Equally as important as the services provided to these individuals, are the services provided by the programme to the communities to which they returned, to smooth their re-entry into civilian life. The UN brought together VMLRs and youth from each community for a wide range of peacebuilding activities including sports events, cultural programmes, tours and picnics. In the Education option, the programme even provides an education scholarship to one vulnerable child from the community for every two VMLRs enrolled into school along with additional support to the school.
Nevertheless, expectation-management has been the greatest challenge for this programme from day one. From the outset we were aware that for many, this would be seen as a ‘compromise’. Some had been informed by their Commanders only a matter of weeks before the discharge ceremonies took place that they had been verified as a VMLR by the UNMIN-lead verification process. A few expressed their disappointment very directly to the UN, a small minority violently. Yet most were highly motivated, competent young people. The vast majority of those that entered the programme have seized the chance and turned it into an opportunity. I have met many of them personally who are setting a great example for young people throughout the country.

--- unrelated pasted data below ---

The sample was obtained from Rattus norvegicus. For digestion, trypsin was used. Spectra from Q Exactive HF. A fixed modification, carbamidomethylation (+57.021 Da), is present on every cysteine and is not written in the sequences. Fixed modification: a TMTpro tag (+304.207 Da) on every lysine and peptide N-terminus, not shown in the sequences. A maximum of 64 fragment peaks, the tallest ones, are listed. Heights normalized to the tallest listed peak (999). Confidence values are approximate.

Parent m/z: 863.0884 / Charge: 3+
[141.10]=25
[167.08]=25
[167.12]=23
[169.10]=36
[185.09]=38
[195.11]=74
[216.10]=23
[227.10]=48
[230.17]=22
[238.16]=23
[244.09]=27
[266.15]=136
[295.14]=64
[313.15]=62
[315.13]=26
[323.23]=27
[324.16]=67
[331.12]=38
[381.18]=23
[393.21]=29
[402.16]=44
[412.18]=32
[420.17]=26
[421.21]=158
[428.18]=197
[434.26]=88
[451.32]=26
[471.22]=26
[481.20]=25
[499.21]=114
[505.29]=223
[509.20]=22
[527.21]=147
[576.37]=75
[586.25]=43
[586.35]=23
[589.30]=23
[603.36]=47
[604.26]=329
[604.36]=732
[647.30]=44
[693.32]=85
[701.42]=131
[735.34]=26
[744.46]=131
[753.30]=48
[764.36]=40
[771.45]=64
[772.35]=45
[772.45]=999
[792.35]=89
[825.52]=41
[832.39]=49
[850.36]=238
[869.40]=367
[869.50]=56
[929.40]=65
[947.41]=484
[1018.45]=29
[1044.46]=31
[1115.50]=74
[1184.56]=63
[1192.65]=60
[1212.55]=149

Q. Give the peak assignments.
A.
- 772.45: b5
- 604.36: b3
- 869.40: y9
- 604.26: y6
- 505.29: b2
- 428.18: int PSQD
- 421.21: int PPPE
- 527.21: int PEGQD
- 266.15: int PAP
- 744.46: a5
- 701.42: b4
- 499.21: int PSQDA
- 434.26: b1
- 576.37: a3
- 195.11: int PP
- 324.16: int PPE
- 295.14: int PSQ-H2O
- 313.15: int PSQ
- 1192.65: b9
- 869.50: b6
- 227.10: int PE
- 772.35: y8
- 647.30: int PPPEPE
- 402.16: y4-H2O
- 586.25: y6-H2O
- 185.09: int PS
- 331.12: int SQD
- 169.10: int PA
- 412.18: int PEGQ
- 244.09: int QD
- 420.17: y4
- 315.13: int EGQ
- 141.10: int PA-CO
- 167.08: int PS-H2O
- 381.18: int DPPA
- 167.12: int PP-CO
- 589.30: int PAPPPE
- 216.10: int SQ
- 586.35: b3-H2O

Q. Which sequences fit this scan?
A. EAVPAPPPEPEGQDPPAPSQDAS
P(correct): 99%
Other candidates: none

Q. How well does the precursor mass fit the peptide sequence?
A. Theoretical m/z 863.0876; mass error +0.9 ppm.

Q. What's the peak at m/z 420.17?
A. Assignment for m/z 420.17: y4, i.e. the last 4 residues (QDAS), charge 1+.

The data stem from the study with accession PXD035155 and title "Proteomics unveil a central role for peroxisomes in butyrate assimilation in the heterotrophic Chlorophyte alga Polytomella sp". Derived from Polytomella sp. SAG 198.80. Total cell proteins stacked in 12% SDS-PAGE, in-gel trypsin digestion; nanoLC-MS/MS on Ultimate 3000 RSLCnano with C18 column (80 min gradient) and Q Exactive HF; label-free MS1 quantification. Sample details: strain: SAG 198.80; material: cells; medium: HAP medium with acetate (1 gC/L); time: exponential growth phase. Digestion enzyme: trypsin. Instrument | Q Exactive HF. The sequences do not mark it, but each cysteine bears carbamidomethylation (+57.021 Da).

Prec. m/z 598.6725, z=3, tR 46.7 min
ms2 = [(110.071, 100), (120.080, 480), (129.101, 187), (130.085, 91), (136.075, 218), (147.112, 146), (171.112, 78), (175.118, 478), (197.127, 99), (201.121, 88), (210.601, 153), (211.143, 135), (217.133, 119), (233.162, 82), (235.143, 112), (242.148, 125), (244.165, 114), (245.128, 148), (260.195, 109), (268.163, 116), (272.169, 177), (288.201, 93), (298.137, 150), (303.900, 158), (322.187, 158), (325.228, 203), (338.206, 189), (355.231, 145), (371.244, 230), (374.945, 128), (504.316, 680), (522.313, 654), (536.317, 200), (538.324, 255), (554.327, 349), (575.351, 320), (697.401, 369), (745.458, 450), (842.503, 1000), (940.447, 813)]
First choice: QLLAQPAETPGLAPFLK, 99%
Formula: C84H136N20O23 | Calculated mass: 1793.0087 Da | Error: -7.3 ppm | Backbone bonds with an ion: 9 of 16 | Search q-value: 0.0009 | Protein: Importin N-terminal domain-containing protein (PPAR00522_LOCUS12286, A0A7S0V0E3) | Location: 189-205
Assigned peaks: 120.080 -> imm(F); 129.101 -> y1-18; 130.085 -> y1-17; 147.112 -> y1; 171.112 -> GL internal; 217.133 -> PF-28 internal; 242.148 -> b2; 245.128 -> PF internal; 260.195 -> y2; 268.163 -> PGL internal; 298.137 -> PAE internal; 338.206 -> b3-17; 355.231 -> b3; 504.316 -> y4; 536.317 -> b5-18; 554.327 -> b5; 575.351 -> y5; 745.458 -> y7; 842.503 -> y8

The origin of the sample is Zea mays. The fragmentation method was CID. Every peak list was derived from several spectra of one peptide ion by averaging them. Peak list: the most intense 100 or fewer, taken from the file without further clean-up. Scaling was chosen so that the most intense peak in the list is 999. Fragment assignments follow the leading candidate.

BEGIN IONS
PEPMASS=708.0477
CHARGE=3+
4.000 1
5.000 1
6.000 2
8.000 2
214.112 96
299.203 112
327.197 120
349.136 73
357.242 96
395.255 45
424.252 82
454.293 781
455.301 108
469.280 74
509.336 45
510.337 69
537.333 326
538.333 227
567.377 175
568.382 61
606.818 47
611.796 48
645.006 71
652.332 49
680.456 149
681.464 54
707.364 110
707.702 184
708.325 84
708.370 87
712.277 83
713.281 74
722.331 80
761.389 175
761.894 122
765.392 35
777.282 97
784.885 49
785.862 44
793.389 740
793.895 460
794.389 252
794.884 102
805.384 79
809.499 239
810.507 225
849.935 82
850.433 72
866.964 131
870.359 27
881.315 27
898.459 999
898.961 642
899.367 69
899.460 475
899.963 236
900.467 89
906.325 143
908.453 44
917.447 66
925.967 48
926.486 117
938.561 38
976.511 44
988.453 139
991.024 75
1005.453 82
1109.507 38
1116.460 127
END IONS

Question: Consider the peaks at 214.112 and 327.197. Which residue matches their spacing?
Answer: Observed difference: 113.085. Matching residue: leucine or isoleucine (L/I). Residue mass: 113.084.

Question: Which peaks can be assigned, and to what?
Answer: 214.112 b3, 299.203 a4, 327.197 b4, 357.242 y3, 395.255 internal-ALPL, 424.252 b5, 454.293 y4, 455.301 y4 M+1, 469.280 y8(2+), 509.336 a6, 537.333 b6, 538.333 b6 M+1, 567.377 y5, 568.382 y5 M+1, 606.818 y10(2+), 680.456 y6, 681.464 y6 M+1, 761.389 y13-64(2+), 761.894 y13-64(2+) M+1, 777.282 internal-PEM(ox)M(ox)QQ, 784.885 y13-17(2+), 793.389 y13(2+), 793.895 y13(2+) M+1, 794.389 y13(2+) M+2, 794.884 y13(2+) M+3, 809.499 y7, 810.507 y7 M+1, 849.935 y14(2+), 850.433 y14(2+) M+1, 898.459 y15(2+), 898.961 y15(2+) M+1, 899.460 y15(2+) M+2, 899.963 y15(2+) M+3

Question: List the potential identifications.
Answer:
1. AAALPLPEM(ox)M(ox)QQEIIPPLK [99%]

We also anticipated expectation-management would resurface as a problem, if the final negotiations around the remaining 19,000 were heavily cash-focused. This might have been avoided if the discharge of these VMLRs had been done several years earlier as anticipated in the peace agreements and the dust had been allowed to settle. But memories are still fresh and ties between those inside and outside the cantonments remain. And the packages negotiated for the 19,000 still inside the cantonments, are of a different order of magnitude than that which was provided to the VMLRs. The terms of this negotiation were going to be different from the start; but this argument isn’t easily accepted by the VMLRs for obvious reasons.
For its part, the UNIRP programme is not over, with over 1,000 individuals still in training programmes and efforts still underway to match more graduates with jobs. Tensions around the process of finally closing the cantonments are inevitable perhaps and will need to be managed with care. For our part, the UN stands behind the assistance we have provided to those already discharged, as a success by a number of measures. We have done our utmost to support successive Governments deal with this difficult aspect of the peace process and will continue to work for a successful transition of this group, who need and deserve our support.
Piper is head of the United Nations in Nepal. You can follow him on Twitter @UN_Nepal
Source : The Kathmandu Post